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Biol Open 2017 Jun 15;66:862-871. doi: 10.1242/bio.023739.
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The role of nitric oxide during embryonic epidermis development of Xenopus laevis.

Tomankova S , Abaffy P , Sindelka R .

Nitric oxide (NO) is a potent radical molecule that participates in various biological processes such as vasodilation, cell proliferation, immune response and neurotransmission. NO mainly activates soluble guanylate cyclase, leading to cGMP production and activation of protein kinase G and its downstream targets. Here we report the essential role of NO during embryonic epidermis development. Xenopus embryonic epidermis has become a useful model reflecting human epithelial tissue composition. The developing epidermis of Xenopus laevis is formed from specialized ionocytes, multi-ciliated, goblet and small secretory cells. We found that NO is mainly produced in multi-ciliated cells and ionocytes. Production of NO during early developmental stages is required for formation of multi-ciliated cells, ionocytes and small secretory cells by regulation of epidermal-specific gene expression. The data from this research indicate a novel role of NO during development, which supports recent findings of NO production in human mucociliary and epithelium development.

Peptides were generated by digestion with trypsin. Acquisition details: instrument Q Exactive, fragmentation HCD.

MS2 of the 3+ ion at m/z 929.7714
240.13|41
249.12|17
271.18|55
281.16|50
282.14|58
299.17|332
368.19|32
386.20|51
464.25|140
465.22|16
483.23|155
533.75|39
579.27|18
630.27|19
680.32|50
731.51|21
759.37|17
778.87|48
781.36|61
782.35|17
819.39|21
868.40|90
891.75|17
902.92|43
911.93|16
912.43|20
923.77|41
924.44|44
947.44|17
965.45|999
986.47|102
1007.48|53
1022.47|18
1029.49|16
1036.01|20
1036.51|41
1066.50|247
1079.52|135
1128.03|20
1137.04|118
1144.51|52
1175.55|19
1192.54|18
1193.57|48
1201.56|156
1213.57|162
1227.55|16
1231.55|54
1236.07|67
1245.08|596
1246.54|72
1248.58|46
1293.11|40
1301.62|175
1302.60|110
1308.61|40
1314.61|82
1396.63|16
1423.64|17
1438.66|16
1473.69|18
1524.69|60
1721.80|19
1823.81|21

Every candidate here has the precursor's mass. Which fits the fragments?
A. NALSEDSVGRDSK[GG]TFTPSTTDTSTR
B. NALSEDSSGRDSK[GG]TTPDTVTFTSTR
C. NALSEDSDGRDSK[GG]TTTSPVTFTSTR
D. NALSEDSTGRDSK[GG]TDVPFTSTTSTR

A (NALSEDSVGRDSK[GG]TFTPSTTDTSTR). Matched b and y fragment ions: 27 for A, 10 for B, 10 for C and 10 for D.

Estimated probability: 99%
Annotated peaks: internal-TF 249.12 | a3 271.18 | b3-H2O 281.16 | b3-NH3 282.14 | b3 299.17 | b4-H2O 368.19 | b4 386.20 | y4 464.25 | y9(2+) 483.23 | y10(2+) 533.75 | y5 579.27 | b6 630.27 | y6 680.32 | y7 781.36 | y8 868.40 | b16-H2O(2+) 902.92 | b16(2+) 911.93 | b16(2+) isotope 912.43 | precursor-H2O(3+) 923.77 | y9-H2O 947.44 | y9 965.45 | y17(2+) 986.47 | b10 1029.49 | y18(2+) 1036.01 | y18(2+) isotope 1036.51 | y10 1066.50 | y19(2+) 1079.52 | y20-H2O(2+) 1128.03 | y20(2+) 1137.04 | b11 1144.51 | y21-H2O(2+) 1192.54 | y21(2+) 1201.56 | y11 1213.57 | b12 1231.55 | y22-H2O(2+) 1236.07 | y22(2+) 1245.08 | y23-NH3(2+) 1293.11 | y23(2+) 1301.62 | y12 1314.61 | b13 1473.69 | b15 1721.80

PubMed ID: 28483981
PMC ID: PMC5483018
Article link: Biol Open

Species referenced: Xenopus laevis
Genes referenced: actb ctrl foxa1 foxi1 mos nos1 nos3 notch1 otogl2 prkg1 tuba4b tubg1
Antibodies: Fluro-phalloidin Ab2 Seratonin Ab2 Tuba4b Ab20 Tubg1 Ab4
Morpholinos: nos1 MO1 nos3 MO1 notch1 MO1 prkg1 MO1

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References [+] :
Albina, Nitric oxide-mediated apoptosis in murine peritoneal macrophages. 1993, Pubmed